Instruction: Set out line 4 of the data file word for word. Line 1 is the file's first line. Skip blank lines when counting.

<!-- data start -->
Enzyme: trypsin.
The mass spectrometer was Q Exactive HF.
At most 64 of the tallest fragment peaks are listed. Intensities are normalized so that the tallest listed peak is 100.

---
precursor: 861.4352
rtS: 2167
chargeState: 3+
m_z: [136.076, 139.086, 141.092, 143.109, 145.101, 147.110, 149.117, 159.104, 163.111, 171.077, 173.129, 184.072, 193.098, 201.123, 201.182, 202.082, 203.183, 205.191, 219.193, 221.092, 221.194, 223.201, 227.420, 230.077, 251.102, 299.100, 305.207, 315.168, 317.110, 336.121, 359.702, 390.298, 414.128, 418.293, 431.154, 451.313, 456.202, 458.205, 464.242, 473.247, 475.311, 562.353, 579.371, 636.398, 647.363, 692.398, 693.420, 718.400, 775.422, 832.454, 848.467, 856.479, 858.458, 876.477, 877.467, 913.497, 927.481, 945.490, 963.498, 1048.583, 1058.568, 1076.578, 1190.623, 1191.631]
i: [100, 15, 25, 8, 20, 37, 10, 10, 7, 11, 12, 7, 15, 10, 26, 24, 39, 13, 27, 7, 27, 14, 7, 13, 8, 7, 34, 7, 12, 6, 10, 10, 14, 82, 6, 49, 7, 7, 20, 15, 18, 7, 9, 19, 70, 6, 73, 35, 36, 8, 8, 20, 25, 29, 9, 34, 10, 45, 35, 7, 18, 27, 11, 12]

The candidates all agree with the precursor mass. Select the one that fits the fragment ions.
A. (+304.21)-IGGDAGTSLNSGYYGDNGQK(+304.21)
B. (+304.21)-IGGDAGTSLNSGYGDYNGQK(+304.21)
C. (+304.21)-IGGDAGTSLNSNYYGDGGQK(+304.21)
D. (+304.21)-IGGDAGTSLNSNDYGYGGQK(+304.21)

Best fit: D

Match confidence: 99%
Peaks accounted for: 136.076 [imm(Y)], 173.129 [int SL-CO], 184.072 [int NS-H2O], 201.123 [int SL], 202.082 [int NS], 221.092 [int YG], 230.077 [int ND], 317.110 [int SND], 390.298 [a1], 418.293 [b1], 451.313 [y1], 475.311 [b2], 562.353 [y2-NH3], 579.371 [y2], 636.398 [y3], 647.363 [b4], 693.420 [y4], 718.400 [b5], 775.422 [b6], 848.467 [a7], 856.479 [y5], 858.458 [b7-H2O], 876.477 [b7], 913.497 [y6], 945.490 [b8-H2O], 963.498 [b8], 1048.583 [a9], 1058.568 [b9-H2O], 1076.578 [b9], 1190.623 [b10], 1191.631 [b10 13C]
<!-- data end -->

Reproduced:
---